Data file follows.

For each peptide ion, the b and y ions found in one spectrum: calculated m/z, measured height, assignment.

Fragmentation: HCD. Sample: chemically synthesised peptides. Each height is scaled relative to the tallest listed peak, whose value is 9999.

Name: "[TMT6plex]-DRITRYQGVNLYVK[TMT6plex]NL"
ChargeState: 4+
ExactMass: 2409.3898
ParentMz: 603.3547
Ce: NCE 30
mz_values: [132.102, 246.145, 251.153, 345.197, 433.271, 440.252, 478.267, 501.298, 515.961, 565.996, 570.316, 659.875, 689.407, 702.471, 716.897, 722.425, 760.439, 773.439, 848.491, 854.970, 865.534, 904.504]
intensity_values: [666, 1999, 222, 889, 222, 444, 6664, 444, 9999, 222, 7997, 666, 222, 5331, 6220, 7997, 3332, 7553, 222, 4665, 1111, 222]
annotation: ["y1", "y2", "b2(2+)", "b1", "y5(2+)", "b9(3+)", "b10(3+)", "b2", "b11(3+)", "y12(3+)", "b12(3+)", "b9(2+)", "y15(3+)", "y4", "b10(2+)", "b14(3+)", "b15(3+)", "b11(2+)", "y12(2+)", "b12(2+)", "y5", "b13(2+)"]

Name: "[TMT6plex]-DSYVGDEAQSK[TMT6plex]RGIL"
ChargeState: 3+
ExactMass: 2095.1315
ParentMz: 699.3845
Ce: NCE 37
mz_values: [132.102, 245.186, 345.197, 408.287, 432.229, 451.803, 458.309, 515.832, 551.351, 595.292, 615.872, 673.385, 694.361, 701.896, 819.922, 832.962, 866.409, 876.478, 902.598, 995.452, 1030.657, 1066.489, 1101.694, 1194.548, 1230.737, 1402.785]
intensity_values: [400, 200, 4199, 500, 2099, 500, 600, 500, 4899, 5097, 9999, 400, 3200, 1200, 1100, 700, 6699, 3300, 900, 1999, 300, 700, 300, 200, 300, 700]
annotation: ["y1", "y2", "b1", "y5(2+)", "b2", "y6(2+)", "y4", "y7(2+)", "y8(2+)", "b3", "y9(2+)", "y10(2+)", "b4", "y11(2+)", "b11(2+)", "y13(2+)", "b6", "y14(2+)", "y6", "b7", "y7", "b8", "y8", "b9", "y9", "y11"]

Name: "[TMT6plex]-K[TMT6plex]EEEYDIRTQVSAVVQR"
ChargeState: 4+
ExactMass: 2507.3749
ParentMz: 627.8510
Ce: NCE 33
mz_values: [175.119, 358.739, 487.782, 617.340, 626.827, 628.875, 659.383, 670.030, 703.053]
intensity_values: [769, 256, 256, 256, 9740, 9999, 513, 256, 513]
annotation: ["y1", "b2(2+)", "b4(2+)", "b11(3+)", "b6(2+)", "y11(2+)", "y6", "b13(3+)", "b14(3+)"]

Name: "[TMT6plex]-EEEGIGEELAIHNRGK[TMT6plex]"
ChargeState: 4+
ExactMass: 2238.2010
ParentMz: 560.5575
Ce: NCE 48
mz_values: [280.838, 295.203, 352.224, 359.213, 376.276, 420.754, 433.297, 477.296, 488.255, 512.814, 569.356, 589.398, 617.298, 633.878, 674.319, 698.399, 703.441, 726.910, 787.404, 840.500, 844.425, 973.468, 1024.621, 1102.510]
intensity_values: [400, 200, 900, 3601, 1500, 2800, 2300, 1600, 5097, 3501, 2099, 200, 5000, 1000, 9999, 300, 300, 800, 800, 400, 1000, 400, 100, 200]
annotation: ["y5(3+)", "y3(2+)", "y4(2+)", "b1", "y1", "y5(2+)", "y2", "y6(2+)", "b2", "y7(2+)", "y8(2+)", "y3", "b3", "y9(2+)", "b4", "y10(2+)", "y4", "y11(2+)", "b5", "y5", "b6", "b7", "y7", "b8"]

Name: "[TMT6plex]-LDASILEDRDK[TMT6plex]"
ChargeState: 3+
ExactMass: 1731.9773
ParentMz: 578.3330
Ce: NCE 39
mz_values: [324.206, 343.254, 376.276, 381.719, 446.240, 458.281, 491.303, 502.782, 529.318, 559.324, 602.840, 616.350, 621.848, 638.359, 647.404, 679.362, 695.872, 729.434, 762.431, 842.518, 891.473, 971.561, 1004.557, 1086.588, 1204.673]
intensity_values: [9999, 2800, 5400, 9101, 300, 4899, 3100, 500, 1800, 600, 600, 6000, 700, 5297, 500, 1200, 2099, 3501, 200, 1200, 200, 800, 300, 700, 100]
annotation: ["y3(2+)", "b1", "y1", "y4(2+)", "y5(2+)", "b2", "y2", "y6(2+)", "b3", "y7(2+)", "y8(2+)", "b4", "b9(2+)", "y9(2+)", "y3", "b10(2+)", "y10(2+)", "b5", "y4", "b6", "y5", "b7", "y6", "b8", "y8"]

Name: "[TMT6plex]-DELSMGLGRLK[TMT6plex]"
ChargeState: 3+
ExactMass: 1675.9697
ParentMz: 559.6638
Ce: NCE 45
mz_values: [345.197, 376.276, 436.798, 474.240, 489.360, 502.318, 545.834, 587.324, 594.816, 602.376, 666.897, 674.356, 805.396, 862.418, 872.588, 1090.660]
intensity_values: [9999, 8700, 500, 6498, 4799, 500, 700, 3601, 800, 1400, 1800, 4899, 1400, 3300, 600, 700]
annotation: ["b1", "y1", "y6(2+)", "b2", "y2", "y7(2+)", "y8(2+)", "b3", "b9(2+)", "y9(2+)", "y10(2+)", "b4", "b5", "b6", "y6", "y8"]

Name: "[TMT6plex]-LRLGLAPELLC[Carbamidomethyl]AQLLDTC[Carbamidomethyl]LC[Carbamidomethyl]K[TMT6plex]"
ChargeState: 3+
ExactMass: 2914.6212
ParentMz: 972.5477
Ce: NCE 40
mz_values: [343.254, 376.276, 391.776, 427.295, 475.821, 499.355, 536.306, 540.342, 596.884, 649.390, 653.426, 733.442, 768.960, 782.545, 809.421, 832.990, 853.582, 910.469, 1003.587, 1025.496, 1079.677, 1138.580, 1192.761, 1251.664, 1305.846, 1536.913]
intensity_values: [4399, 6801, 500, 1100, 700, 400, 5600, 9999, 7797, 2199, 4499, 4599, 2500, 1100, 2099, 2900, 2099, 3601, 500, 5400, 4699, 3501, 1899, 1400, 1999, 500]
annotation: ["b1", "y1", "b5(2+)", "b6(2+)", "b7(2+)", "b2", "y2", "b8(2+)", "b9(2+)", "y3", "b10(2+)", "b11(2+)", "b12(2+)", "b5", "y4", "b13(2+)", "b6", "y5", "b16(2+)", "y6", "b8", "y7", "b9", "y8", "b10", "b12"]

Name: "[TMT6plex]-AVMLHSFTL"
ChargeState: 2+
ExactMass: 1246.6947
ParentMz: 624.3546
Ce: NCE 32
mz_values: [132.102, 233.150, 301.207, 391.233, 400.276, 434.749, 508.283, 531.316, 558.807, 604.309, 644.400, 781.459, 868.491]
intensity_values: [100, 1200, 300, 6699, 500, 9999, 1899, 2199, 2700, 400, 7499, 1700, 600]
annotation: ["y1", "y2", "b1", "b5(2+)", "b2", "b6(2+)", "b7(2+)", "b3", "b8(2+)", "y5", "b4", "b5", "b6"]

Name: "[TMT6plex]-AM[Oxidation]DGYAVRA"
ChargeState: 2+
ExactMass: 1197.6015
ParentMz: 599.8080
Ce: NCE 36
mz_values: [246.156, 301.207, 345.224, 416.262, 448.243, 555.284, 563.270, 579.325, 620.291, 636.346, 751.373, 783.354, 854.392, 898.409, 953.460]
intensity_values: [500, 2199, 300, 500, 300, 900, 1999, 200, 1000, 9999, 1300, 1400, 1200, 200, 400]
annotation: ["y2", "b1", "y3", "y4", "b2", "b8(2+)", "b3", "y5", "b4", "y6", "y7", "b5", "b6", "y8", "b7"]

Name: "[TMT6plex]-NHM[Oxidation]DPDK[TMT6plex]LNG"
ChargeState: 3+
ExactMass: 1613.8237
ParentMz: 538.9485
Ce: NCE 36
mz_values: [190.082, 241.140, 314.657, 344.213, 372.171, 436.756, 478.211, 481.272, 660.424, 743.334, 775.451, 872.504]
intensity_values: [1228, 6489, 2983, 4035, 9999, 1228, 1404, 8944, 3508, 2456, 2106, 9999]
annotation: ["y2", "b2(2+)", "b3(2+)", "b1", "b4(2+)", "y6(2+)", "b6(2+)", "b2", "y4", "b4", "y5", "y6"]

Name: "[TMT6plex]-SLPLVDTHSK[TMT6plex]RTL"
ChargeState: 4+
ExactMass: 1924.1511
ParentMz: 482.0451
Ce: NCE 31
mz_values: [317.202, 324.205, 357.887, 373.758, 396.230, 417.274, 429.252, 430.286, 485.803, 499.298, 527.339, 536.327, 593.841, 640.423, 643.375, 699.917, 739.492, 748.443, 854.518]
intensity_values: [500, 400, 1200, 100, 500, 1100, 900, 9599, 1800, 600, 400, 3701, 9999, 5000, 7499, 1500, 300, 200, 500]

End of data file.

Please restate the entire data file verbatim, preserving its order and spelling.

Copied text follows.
For each peptide ion, the b and y ions found in one spectrum: calculated m/z, measured height, assignment.

Fragmentation: HCD. Sample: chemically synthesised peptides. Each height is scaled relative to the tallest listed peak, whose value is 9999.

Name: "[TMT6plex]-DRITRYQGVNLYVK[TMT6plex]NL"
ChargeState: 4+
ExactMass: 2409.3898
ParentMz: 603.3547
Ce: NCE 30
mz_values: [132.102, 246.145, 251.153, 345.197, 433.271, 440.252, 478.267, 501.298, 515.961, 565.996, 570.316, 659.875, 689.407, 702.471, 716.897, 722.425, 760.439, 773.439, 848.491, 854.970, 865.534, 904.504]
intensity_values: [666, 1999, 222, 889, 222, 444, 6664, 444, 9999, 222, 7997, 666, 222, 5331, 6220, 7997, 3332, 7553, 222, 4665, 1111, 222]
annotation: ["y1", "y2", "b2(2+)", "b1", "y5(2+)", "b9(3+)", "b10(3+)", "b2", "b11(3+)", "y12(3+)", "b12(3+)", "b9(2+)", "y15(3+)", "y4", "b10(2+)", "b14(3+)", "b15(3+)", "b11(2+)", "y12(2+)", "b12(2+)", "y5", "b13(2+)"]

Name: "[TMT6plex]-DSYVGDEAQSK[TMT6plex]RGIL"
ChargeState: 3+
ExactMass: 2095.1315
ParentMz: 699.3845
Ce: NCE 37
mz_values: [132.102, 245.186, 345.197, 408.287, 432.229, 451.803, 458.309, 515.832, 551.351, 595.292, 615.872, 673.385, 694.361, 701.896, 819.922, 832.962, 866.409, 876.478, 902.598, 995.452, 1030.657, 1066.489, 1101.694, 1194.548, 1230.737, 1402.785]
intensity_values: [400, 200, 4199, 500, 2099, 500, 600, 500, 4899, 5097, 9999, 400, 3200, 1200, 1100, 700, 6699, 3300, 900, 1999, 300, 700, 300, 200, 300, 700]
annotation: ["y1", "y2", "b1", "y5(2+)", "b2", "y6(2+)", "y4", "y7(2+)", "y8(2+)", "b3", "y9(2+)", "y10(2+)", "b4", "y11(2+)", "b11(2+)", "y13(2+)", "b6", "y14(2+)", "y6", "b7", "y7", "b8", "y8", "b9", "y9", "y11"]

Name: "[TMT6plex]-K[TMT6plex]EEEYDIRTQVSAVVQR"
ChargeState: 4+
ExactMass: 2507.3749
ParentMz: 627.8510
Ce: NCE 33
mz_values: [175.119, 358.739, 487.782, 617.340, 626.827, 628.875, 659.383, 670.030, 703.053]
intensity_values: [769, 256, 256, 256, 9740, 9999, 513, 256, 513]
annotation: ["y1", "b2(2+)", "b4(2+)", "b11(3+)", "b6(2+)", "y11(2+)", "y6", "b13(3+)", "b14(3+)"]

Name: "[TMT6plex]-EEEGIGEELAIHNRGK[TMT6plex]"
ChargeState: 4+
ExactMass: 2238.2010
ParentMz: 560.5575
Ce: NCE 48
mz_values: [280.838, 295.203, 352.224, 359.213, 376.276, 420.754, 433.297, 477.296, 488.255, 512.814, 569.356, 589.398, 617.298, 633.878, 674.319, 698.399, 703.441, 726.910, 787.404, 840.500, 844.425, 973.468, 1024.621, 1102.510]
intensity_values: [400, 200, 900, 3601, 1500, 2800, 2300, 1600, 5097, 3501, 2099, 200, 5000, 1000, 9999, 300, 300, 800, 800, 400, 1000, 400, 100, 200]
annotation: ["y5(3+)", "y3(2+)", "y4(2+)", "b1", "y1", "y5(2+)", "y2", "y6(2+)", "b2", "y7(2+)", "y8(2+)", "y3", "b3", "y9(2+)", "b4", "y10(2+)", "y4", "y11(2+)", "b5", "y5", "b6", "b7", "y7", "b8"]

Name: "[TMT6plex]-LDASILEDRDK[TMT6plex]"
ChargeState: 3+
ExactMass: 1731.9773
ParentMz: 578.3330
Ce: NCE 39
mz_values: [324.206, 343.254, 376.276, 381.719, 446.240, 458.281, 491.303, 502.782, 529.318, 559.324, 602.840, 616.350, 621.848, 638.359, 647.404, 679.362, 695.872, 729.434, 762.431, 842.518, 891.473, 971.561, 1004.557, 1086.588, 1204.673]
intensity_values: [9999, 2800, 5400, 9101, 300, 4899, 3100, 500, 1800, 600, 600, 6000, 700, 5297, 500, 1200, 2099, 3501, 200, 1200, 200, 800, 300, 700, 100]
annotation: ["y3(2+)", "b1", "y1", "y4(2+)", "y5(2+)", "b2", "y2", "y6(2+)", "b3", "y7(2+)", "y8(2+)", "b4", "b9(2+)", "y9(2+)", "y3", "b10(2+)", "y10(2+)", "b5", "y4", "b6", "y5", "b7", "y6", "b8", "y8"]

Name: "[TMT6plex]-DELSMGLGRLK[TMT6plex]"
ChargeState: 3+
ExactMass: 1675.9697
ParentMz: 559.6638
Ce: NCE 45
mz_values: [345.197, 376.276, 436.798, 474.240, 489.360, 502.318, 545.834, 587.324, 594.816, 602.376, 666.897, 674.356, 805.396, 862.418, 872.588, 1090.660]
intensity_values: [9999, 8700, 500, 6498, 4799, 500, 700, 3601, 800, 1400, 1800, 4899, 1400, 3300, 600, 700]
annotation: ["b1", "y1", "y6(2+)", "b2", "y2", "y7(2+)", "y8(2+)", "b3", "b9(2+)", "y9(2+)", "y10(2+)", "b4", "b5", "b6", "y6", "y8"]

Name: "[TMT6plex]-LRLGLAPELLC[Carbamidomethyl]AQLLDTC[Carbamidomethyl]LC[Carbamidomethyl]K[TMT6plex]"
ChargeState: 3+
ExactMass: 2914.6212
ParentMz: 972.5477
Ce: NCE 40
mz_values: [343.254, 376.276, 391.776, 427.295, 475.821, 499.355, 536.306, 540.342, 596.884, 649.390, 653.426, 733.442, 768.960, 782.545, 809.421, 832.990, 853.582, 910.469, 1003.587, 1025.496, 1079.677, 1138.580, 1192.761, 1251.664, 1305.846, 1536.913]
intensity_values: [4399, 6801, 500, 1100, 700, 400, 5600, 9999, 7797, 2199, 4499, 4599, 2500, 1100, 2099, 2900, 2099, 3601, 500, 5400, 4699, 3501, 1899, 1400, 1999, 500]
annotation: ["b1", "y1", "b5(2+)", "b6(2+)", "b7(2+)", "b2", "y2", "b8(2+)", "b9(2+)", "y3", "b10(2+)", "b11(2+)", "b12(2+)", "b5", "y4", "b13(2+)", "b6", "y5", "b16(2+)", "y6", "b8", "y7", "b9", "y8", "b10", "b12"]

Name: "[TMT6plex]-AVMLHSFTL"
ChargeState: 2+
ExactMass: 1246.6947
ParentMz: 624.3546
Ce: NCE 32
mz_values: [132.102, 233.150, 301.207, 391.233, 400.276, 434.749, 508.283, 531.316, 558.807, 604.309, 644.400, 781.459, 868.491]
intensity_values: [100, 1200, 300, 6699, 500, 9999, 1899, 2199, 2700, 400, 7499, 1700, 600]
annotation: ["y1", "y2", "b1", "b5(2+)", "b2", "b6(2+)", "b7(2+)", "b3", "b8(2+)", "y5", "b4", "b5", "b6"]

Name: "[TMT6plex]-AM[Oxidation]DGYAVRA"
ChargeState: 2+
ExactMass: 1197.6015
ParentMz: 599.8080
Ce: NCE 36
mz_values: [246.156, 301.207, 345.224, 416.262, 448.243, 555.284, 563.270, 579.325, 620.291, 636.346, 751.373, 783.354, 854.392, 898.409, 953.460]
intensity_values: [500, 2199, 300, 500, 300, 900, 1999, 200, 1000, 9999, 1300, 1400, 1200, 200, 400]
annotation: ["y2", "b1", "y3", "y4", "b2", "b8(2+)", "b3", "y5", "b4", "y6", "y7", "b5", "b6", "y8", "b7"]

Name: "[TMT6plex]-NHM[Oxidation]DPDK[TMT6plex]LNG"
ChargeState: 3+
ExactMass: 1613.8237
ParentMz: 538.9485
Ce: NCE 36
mz_values: [190.082, 241.140, 314.657, 344.213, 372.171, 436.756, 478.211, 481.272, 660.424, 743.334, 775.451, 872.504]
intensity_values: [1228, 6489, 2983, 4035, 9999, 1228, 1404, 8944, 3508, 2456, 2106, 9999]
annotation: ["y2", "b2(2+)", "b3(2+)", "b1", "b4(2+)", "y6(2+)", "b6(2+)", "b2", "y4", "b4", "y5", "y6"]

Name: "[TMT6plex]-SLPLVDTHSK[TMT6plex]RTL"
ChargeState: 4+
ExactMass: 1924.1511
ParentMz: 482.0451
Ce: NCE 31
mz_values: [317.202, 324.205, 357.887, 373.758, 396.230, 417.274, 429.252, 430.286, 485.803, 499.298, 527.339, 536.327, 593.841, 640.423, 643.375, 699.917, 739.492, 748.443, 854.518]
intensity_values: [500, 400, 1200, 100, 500, 1100, 900, 9599, 1800, 600, 400, 3701, 9999, 5000, 7499, 1500, 300, 200, 500]